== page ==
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The Wicker Man: Challenging the Audience, Transcending the Genre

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  1. Introduction
  2. The begining of the film
  3. The character of Sgt. Howie
  4. Mysterious traditions
  5. The cornerstones of The Wicker Man
  6. Its representations of Christianity and the pagan based ideology
  7. Sgt. Howie as the laughable prude
  8. Conclusion
  9. Works cited

A horror movie does not work unless it is frightening. A meek horror film is as ineffective as an unfunny comedy or an uninteresting drama. If a horror film succeeds at being scary, then, by definition, the filmmakers behind it have accomplished what they set out to make. The difference between a good horror movie and a great horror movie, however, is its ability to transcend the genre. Robin Hardy's The Wicker Man (1973) is, today, universally accepted as one of the greatest genre movies of all time. It is a perfectly crafted horror film; frightening and engrossing. It is also much more than the horror movie. With its emphasis on music and songs, at times it approaches a musical. Moreover, its highly engrossing storyline and deep, well-rounded characters arguably make it a drama. However, The Wicker Man is, at heart, a horror film. Its ability to transcend the genre lies in its willingness to acknowledge itself as a horror movie, and its capacity to move far beyond such a simple categorization. An intelligent, thought-provoking work, it challenges the very ideals most audience members hold sacred. Taking on organized religion, sex, and morality, The Wicker Man deals with topics and ideas that most films are afraid to confront. Perhaps due to the fact that it was created under the simple classification of a ?horror movie?, it is able to explore themes that most mainstream films shy away from. The Wicker Man stands as one of the greatest horror films ever made, but it is much more. Highly influential, thoroughly controversial, and inarguably provocative, it is an intensely brave movie that has the ability to transcend almost any label that can be attached to it.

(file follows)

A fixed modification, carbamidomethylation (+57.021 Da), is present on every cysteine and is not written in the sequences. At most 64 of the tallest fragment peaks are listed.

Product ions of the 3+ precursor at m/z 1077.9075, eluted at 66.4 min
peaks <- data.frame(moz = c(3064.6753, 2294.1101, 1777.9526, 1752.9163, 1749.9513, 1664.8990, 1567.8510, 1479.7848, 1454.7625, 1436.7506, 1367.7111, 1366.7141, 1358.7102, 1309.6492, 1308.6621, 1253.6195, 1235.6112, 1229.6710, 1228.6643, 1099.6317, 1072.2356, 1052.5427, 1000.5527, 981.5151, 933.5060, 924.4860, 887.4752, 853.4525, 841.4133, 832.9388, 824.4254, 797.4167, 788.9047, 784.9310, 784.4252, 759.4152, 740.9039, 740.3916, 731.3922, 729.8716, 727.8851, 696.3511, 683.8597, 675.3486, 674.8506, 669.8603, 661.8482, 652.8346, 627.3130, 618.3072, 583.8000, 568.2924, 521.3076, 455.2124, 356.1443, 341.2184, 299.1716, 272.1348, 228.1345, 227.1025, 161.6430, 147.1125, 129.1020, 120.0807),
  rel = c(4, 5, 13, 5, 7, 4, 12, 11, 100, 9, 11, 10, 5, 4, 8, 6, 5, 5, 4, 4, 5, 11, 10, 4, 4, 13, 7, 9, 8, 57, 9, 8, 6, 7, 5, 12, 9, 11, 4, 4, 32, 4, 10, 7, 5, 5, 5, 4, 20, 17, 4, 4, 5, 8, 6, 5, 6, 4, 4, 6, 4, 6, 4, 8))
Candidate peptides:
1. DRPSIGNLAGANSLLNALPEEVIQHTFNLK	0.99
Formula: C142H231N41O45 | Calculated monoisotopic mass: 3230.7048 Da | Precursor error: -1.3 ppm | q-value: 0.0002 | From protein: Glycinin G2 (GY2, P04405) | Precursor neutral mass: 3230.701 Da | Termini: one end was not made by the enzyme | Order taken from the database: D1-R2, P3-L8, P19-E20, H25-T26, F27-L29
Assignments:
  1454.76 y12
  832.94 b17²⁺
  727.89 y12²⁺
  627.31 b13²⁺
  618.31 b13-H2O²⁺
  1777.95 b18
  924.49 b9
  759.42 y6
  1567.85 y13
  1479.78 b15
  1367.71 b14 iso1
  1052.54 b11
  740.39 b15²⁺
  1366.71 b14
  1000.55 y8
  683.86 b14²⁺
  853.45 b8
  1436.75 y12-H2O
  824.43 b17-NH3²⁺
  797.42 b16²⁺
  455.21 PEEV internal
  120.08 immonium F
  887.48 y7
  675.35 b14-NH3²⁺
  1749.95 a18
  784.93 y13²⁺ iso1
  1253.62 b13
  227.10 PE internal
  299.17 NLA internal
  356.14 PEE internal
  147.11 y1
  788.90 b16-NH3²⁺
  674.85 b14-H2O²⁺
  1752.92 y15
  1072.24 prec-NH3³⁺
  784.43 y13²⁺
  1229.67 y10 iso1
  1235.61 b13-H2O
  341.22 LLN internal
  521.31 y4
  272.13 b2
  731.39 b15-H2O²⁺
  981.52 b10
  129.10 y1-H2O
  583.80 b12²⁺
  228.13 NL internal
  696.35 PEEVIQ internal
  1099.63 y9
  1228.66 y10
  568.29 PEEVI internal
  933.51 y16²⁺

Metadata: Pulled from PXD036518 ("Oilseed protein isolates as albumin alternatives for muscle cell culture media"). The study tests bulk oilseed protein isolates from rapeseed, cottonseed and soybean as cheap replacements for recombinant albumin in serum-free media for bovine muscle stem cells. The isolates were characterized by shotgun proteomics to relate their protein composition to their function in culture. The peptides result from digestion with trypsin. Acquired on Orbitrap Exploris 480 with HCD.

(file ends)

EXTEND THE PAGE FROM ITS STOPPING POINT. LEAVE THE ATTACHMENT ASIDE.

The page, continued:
[...] Howie is locked inside of a massive wicker statue, and burned alive as a virgin sacrifice in order to appease the gods. Where, then, does this leave the audience? Throughout the majority of the film, Sgt. Howie is seen as a laughable prude; utterly dislikable in his intolerance of the Summerislanders system of beliefs. However, in the end, as he is burned alive in the wicker man, it could be argued that he was right all along. In his essay ?Necromancy in the UK: Witchcraft and the Occult in British Horror?, Leon Hunt writes of what occurs on the island; is enough to convince Howie that ?degeneracy' and ?corruption of the young' lurk around every corner. [...]

[...] One of the cornerstones of The Wicker Man is expression of sexuality; repressed in Sgt. Howie, and embraced in the people of Summerisle. Sgt. Howie's belief in celibacy before marriage seems outdated in the film, even laughable. Conversely, the Summerislanders celebrate sexuality in a natural, somewhat enviable way. The night of Sgt. Howie's arrival on Summerisle, he is introduced to Willow (Brit Ekland); the most beautiful girl on the island. Upon meeting her in the local pub/inn, Sgt. Howie is caught in the middle of drunken rendition of Landlord's Daughter?, in which the locals seem to be mocking his repressed sexual attraction to the beautiful girl. [...]

[...] In The Wicker Man, the only true exists inside each audience member, for it is up to him or her to decide what, if anything, in the film is The Wicker Man is a brilliant genre picture because it is atmospheric, frightening, and in the end, quite disturbing; all attributes of any successful horror film. Its ability to pull the audience in and force them to make their own conclusions about subjects as weighty as religion, life, and death, however, makes it something much greater than a horror film. [...]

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